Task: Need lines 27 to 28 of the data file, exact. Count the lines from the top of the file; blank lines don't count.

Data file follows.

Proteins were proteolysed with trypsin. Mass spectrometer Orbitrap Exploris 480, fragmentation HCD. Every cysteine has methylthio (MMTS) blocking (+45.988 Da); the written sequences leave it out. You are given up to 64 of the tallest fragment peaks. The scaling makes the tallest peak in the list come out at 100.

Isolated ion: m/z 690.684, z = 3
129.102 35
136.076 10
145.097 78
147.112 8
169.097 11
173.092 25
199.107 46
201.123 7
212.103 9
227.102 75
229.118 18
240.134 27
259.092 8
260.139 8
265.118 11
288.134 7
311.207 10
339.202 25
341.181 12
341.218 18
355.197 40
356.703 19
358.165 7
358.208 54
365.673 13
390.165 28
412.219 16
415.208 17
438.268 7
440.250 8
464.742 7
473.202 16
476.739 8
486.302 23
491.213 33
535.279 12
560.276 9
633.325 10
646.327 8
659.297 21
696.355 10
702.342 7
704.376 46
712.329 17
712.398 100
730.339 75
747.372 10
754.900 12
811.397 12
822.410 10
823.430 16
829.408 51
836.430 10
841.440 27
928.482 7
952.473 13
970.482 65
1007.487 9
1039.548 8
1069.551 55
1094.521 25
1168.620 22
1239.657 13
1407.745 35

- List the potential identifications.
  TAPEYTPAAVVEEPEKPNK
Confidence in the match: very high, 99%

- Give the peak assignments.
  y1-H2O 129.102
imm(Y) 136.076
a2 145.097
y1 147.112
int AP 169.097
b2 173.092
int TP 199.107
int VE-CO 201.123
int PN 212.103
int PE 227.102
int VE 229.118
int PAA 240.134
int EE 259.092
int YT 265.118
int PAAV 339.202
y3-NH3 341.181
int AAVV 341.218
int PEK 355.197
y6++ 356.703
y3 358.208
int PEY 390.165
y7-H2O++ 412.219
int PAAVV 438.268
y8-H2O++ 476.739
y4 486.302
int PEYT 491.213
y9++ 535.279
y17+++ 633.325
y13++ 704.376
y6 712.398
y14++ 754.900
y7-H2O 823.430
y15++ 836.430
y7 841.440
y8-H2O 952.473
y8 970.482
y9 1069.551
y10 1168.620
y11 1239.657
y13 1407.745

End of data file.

365.673 13
390.165 28